Should You Get A Debt Consolidation Loan?

Jerry Fetta
8 min readFeb 16, 2022


Should You Get A Debt Consolidation Loan? by Jerry Fetta


We’ve all had it or currently do have it.

Debt happens when we spend someone else’s cash instead of our own. This is either because we don’t want to spend our own and would rather use someone else’s, or because we don’t have cash of our own and have to use someone else’s

When we borrow, there is always going to be recourse in some form.

Recourse is the action the lender can take against a borrower who does not pay as agreed in order to attempt to recuperate the loaned funds. Recourse can also be used to penalize the borrower so they cannot easily get loans in the future.

What types of recourse are there?

  1. Collateral. A real asset that can be seized or taken away if the lender doesn’t pay back the borrower as agreed.
  2. Cash Flow. Free income the borrower earns and retains above and beyond their expenses that the lender can assume will service the debt and/or garnish in the event the borrower doesn’t pay as agreed.
  3. Creditworthiness. Literally the trustworthiness of the borrower based on their credit report. This shows the lender the borrower has kept their word with lenders in the past and also gives recourse that if the borrower does not pay back the lender, the lender can and will tarnish the financial reputation of the borrower by posting negative marks on their credit report. This is a form of social collateral where one’s literal reputation is backing up the debt.

We are going to focus on getting rid of #2 and #3 on this list. Because when someone borrows with collateral, such as a house or car, it usually is paid back as agreed and there is no easy way out aside from giving up the asset being collateralized.

When we borrow based on our cash flow or creditworthiness, this is called “un-secured”. Literally this means the debt is not tied to a real asset or thing (house, car, etc.).

Here’s the reality. Borrowing money only makes sense under the following circumstances:

  1. The loan is not being used for consumptive behavior.
  2. The loan pays for itself where the thing being purchased with the borrowed funds produces income that pays the loan down and off.
  3. An asset worth more than what is being borrowed is used as collateral so that if the loan agreement is broken, the lender goes after the asset and not the borrower.
  4. An exit strategy is in place before the loan is taken out.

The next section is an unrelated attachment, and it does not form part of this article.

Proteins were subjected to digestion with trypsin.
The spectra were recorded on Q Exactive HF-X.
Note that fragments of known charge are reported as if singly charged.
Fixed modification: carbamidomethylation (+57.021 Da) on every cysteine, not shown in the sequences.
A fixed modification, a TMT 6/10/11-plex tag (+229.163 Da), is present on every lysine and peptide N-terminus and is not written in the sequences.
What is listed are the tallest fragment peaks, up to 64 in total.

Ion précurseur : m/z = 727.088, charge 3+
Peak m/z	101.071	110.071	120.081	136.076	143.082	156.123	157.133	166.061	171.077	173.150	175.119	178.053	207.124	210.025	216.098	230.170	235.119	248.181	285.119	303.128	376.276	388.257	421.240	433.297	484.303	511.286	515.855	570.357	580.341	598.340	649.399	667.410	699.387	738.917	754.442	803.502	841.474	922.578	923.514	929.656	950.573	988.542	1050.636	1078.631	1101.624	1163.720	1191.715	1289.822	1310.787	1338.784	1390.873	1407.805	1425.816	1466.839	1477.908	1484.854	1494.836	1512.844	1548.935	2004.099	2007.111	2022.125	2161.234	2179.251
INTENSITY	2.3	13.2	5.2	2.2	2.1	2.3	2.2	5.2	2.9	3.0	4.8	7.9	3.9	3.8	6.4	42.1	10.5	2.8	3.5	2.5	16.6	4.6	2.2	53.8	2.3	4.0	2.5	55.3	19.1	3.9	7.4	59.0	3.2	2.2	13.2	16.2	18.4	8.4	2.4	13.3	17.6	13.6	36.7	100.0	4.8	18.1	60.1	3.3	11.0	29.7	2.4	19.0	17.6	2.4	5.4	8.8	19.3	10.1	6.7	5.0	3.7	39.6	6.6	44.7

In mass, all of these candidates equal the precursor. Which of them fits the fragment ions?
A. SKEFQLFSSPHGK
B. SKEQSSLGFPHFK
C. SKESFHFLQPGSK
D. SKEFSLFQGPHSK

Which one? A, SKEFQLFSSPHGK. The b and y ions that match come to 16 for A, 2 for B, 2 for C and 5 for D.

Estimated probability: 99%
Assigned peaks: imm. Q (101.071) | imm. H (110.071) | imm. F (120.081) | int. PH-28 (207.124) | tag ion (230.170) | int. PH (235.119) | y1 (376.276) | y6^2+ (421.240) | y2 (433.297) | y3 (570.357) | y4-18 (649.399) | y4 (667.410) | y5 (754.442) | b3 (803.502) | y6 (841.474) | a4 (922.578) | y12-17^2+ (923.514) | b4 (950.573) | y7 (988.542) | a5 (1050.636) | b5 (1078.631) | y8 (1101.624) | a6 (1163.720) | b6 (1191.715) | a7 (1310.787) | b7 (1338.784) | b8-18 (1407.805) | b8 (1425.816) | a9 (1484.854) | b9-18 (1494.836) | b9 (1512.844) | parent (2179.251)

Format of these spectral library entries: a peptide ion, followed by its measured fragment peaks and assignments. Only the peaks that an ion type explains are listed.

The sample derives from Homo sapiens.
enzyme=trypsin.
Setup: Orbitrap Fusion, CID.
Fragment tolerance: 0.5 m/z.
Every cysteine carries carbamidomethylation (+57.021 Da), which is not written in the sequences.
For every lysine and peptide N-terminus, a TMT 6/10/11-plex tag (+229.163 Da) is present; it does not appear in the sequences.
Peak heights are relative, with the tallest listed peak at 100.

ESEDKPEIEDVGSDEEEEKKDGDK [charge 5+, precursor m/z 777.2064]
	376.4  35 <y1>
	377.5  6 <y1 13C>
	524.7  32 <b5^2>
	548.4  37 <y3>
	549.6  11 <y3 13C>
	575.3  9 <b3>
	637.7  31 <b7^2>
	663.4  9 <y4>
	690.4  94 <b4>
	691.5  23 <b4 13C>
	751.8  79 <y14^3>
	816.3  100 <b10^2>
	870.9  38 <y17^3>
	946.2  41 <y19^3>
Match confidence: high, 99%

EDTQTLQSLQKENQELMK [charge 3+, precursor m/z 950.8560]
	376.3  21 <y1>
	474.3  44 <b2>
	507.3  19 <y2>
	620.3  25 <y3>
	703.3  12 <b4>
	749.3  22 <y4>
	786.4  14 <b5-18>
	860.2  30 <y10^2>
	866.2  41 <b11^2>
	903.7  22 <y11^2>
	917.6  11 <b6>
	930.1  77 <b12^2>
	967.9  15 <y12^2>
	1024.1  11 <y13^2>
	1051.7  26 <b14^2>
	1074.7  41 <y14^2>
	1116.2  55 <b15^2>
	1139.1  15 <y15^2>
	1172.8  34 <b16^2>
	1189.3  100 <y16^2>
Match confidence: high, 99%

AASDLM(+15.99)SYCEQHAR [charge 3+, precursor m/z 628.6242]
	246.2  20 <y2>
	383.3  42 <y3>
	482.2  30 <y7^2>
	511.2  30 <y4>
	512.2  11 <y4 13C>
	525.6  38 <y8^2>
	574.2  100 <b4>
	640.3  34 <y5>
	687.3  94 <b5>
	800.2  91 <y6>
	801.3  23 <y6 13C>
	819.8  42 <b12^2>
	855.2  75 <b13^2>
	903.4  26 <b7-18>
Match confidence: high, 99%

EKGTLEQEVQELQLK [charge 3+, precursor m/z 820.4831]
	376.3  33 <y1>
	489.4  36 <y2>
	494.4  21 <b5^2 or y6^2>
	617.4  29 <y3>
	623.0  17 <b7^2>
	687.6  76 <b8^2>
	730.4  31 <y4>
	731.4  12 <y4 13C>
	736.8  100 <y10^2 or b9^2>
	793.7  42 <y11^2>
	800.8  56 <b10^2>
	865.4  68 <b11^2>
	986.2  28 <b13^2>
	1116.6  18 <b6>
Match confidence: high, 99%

5. The borrower is financially literate and solvent.

When these 5 factors are not in place, I personally don’t think borrowing is a good idea.

When these 5 factors are not in place we have consumer loans (using money we don’t have to buy things we don’t need), late payments, default rates, paycheck to paycheck, bankruptcies and credit problems.

Unfortunately, the majority of America violates these 5 laws.

The result?

Most of our income goes to paying off debt.

We don’t save and therefore we don’t invest and never attain financial independence.

So if you’re reading this and have unsecured consumer debt (#2 and #3 from the list) you’ve probably looked at how you get rid of your debt, right?

One of the more popular options is a debt consolidation loan.

A consolidation loan is where 1 loan is taken out (backed by Cash Flow and/or Creditworthiness) where the annual rate is lower than the average rate of all of a person’s unsecured debt.

The consolidation loan is used to pay off all of the debt and the person now owes just one very large debt, with an interest rate lower than the average they used to pay.

At first glance, this sounds good! Less creditors involved and a lower overall interest rate, right?

But does this really solve the problem?

Let me put it this way. Does reducing the amount of interest I pay actually reduce my debt?

No, it doesn’t.

My owed balance (aka my principal) is still the same. I haven’t actually improved my situation at all, I’ve just lowered my interest rate. I still owe all of the money I borrowed plus interest.

So how do actually we get out of consumer debt?

Before I share with you how, I want to give you a few different ideas to think with.

The first idea is that a debt is actually an investment for the lender. When someone owes them money, that’s an investment. Other banks will actually buy your debt from the lender you borrowed from because they want the investment interest and income. So when you “pay off your debt” you are actually buying an investment away from the lender. You’re literally investing.

The second idea is that debt and dollars cancel each other out. When I mix $1 and $1 in debt, they both disappear forever. With consumer debt that’s a good thing because now the debt is gone and I have freed up the payment and I’m also saving in interest. But the downside is now my $1 is gone too. I’ll never see that dollar again. What if I’d invested it? There would have been a rate of return there and some profit. Paying off my debt with that $1 costs me that future rate of return and profit. This is called Opportunity Cost. It’s a real thing and it often costs more than the interest I pay on my debt.